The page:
Thévenin’s theorem

Thévenin’s theorem states that if a part of a linear electrical circuit is comprised between two terminals A and B, this part in question can be replaced by an equivalent circuit that is constituted solely by a voltage generator in series with an impedance such that when connect an element between the two terminals A and B, the voltage that falls on it and the current that passes through it are the same both in the real circuit and in the equivalent. Thévenin’s theorem is the dual of Norton’s Theorem .

Summary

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  • 1 Thévenin’s theorem
  • 2 Statement of Theorem
    • 1 Demonstration
  • 3 Equivalence between Thevenin and Norton
  • 4 Bibliography
  • 5 Sources

Thévenin’s theorem

It is one of the most important and most widely applied. Let be a linear circuit, in which there can be everything, R, L, C, M, independent and dependent voltage and current sources. We distinguish two terminals A and B of that circuit and connect an external impedance Z

It is a matter of calculating the current flowing through this impedance, without solving the entire circuit. We make one more hypothesis: there is no mutual between Z and the rest of the circuit

  1. Vacuum or Open Circuit Voltage: VAB It is the voltage that appears between A and B when there is no impedance Z It is what an “ideal” voltmeter would measure (ideal in the sense that when connected it does not modify the voltage that existed before between those points. We will already specify what this means). At Laplace , the vacuum voltage will be VAB (s).
  2. View Impedance: ZAB To define it, let’s cancel all the sources. There remains a “passive” circuit (better said: without sources). What does “nullify the sources” mean? The voltage sources are short-circuited; the current ones open. Which? The independent and previous data; not so the dependents that are not generators but links. Once the sources are canceled, we apply a voltage source E between A and B.

A current circulates I. The E / I ratio, which does not depend on E, due to the linearity of the circuit and since E is the only source, is what is called impedance seen. ZAB (s) = E (s) / I (s) E (s) is any; we do not specify it. In simple cases, there is no need to calculate ZAB; it is enough with “looking” from A and B, and recognizing a combination (for example series and / or parallels) of simple impedances. There are, therefore, two methods to calculate ZAB: the definition or “look”.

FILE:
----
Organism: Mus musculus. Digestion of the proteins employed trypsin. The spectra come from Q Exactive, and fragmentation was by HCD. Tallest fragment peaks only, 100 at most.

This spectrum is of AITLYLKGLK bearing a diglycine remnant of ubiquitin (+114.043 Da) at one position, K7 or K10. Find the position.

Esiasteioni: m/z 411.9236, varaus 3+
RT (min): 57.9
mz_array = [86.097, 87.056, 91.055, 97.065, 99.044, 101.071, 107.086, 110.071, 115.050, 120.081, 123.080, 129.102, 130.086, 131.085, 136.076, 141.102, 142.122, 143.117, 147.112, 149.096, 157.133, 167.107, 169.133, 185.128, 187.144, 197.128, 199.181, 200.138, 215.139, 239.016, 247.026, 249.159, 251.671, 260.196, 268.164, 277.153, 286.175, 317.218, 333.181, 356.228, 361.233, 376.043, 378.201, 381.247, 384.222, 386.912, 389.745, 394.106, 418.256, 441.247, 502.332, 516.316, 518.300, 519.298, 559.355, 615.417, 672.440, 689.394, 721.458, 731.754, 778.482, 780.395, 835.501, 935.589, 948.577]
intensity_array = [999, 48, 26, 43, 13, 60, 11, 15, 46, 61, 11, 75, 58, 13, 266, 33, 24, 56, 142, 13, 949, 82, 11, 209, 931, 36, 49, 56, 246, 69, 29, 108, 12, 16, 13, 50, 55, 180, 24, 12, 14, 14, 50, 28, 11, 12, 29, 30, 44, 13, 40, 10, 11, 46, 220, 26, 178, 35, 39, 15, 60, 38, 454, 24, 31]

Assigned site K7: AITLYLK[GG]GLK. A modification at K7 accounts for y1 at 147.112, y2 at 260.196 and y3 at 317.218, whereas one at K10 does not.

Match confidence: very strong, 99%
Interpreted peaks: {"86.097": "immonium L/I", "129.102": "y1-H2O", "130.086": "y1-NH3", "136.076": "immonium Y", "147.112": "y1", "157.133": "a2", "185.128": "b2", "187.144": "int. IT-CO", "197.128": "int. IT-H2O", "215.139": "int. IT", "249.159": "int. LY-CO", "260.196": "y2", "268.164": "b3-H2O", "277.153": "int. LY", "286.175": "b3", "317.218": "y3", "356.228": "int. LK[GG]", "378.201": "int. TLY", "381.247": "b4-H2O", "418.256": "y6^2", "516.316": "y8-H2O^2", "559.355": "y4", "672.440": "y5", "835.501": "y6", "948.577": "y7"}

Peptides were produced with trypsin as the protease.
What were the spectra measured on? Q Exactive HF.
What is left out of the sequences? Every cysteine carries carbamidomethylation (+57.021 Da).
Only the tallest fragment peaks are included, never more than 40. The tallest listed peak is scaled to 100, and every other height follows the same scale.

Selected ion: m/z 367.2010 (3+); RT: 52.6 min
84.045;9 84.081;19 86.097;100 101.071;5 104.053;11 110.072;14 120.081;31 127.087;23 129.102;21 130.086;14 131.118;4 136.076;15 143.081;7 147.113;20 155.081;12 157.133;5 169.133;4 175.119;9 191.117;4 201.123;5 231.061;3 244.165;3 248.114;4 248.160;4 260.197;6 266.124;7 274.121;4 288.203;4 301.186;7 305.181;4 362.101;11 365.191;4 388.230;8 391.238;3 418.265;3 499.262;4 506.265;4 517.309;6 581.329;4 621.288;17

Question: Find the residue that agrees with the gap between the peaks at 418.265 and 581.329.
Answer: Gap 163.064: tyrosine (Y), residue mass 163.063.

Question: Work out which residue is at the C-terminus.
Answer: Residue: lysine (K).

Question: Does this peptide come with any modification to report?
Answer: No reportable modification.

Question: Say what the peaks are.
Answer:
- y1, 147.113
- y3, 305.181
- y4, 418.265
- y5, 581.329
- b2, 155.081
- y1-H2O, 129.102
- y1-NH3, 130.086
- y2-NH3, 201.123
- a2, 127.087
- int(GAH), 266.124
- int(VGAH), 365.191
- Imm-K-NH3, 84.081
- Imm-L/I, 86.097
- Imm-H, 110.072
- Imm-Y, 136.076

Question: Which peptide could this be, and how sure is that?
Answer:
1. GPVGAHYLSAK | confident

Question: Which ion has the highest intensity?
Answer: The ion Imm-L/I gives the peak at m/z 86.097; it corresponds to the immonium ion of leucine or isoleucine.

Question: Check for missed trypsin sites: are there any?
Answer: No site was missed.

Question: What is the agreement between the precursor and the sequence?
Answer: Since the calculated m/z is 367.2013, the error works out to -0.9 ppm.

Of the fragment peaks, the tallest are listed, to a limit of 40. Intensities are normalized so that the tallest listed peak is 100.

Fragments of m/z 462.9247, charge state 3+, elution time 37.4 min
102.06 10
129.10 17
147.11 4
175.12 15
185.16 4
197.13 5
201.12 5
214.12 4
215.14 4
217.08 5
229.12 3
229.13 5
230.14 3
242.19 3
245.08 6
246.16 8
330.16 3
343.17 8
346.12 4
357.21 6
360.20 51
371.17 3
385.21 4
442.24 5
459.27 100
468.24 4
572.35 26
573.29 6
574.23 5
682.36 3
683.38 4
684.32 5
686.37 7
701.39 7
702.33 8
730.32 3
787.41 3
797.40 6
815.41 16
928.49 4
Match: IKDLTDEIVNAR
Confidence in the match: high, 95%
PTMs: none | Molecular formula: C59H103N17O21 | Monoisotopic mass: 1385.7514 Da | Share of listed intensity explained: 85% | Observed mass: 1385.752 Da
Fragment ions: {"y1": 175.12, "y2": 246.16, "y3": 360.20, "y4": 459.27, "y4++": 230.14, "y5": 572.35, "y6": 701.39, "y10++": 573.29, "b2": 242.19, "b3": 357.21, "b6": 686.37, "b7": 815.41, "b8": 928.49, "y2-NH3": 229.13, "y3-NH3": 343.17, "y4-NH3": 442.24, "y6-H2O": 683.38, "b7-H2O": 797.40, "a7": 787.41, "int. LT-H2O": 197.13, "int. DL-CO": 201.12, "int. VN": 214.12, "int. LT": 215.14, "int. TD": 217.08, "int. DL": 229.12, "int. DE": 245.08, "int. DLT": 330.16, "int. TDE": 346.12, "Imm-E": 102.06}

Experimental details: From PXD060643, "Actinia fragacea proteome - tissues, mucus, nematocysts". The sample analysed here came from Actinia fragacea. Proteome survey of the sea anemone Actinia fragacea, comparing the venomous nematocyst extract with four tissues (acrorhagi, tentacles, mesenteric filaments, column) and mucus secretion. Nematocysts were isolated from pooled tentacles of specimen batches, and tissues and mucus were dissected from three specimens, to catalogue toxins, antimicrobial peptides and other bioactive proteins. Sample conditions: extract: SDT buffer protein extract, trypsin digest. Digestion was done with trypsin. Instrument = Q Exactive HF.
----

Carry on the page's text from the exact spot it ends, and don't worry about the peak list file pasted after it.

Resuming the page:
Statement of the Theorem

“The current that passes through the impedance Z connected between terminals A and B is I = VAB /) ZAB + Z)”

In other words, regardless of what is inside the “black box”, if we know these two parameters VAB and ZAB, we are in a position to know what current is going to pass through any Z In particular, if we short-circuit A and B we have a current that we call short circuit: Icc = VAB / ZAB

Demonstration

It relies on the linearity of the circuit, which allows us to apply superposition. We will superimpose two states in order to obtain the original circuit.

By overlapping, the sources go away and the original circuit remains. The internal configuration of the black box is the same -except for the cancellation of the sources in (2) Then: I = I1 + I2 In circuit (1), remembering the definition of VAB, I say that I1 = 0 is a solution (since the black box point of view is “open”: compatible pair I1 = 0 VAB voltage and from the load point of view it is also compatible, because with I1 = 0, there is no drop in Z – if there is no mutual -) Accepting uniqueness of the solution I1 = 0 This as long as there is no mutual between Z and the interior of the circuit, because if there is, the voltage between A and B would change. In circuit (2), recalling the definition of ZAB, it is clear that I2 = VAB / (ZAB + Z)

So: for the purposes of what happens in Z, we can replace the black box with its Thévenin equivalent: VAB source and ZAB impedance

Why? Well, in this one too: I = VAB / (ZAB + Z)

For the voltmeter to measure VAB, that is, so that when connecting it the voltage is not altered , it should be Zv = ¥. Strictly speaking, Zv >> ZAB It is said that the voltmeter does not “load” the rest of the circuit. In common (analog) testers, the Zv is given in W / V, eg 10k / V. It means that on the 10V scale, Zv = 10×10 = 100k. If we connect it in a circuit with a Z view of 1k, the error made by the fact of measuring is 1%. If the Z seen is 100k, another type of voltmeter must be used (digital, for example) that has a higher own impedance.

Short circuit current

We have already seen that if we short-circuit A and B: Icc = VAB / ZAB This in particular suggests another method of calculating the impedance seen. So far we have seen two:

– Put an external source, which we call E, cancel the internal sources, and calculate E / I

– Simply “look” from A and B.

– If we know VAB and Icc, it is ZAB = VAB / Icc

Equivalence between Thevenin and Norton

Whatever the equivalent obtained, it is very easy to go to the other equivalent without applying the corresponding theorem, so for example, suppose we have calculated the Thévenin equivalent of a circuit and we have obtained the circuit on the left of the following figure: Applying the Norton’s theorem to the figure on the left, we will short-circuit the output and calculate the current that passes between them which will be the current: Ith = 10/20 = 0.5 A. and the Norton resistance is 20 W. so we will have the Norton equivalent circuit on the right

 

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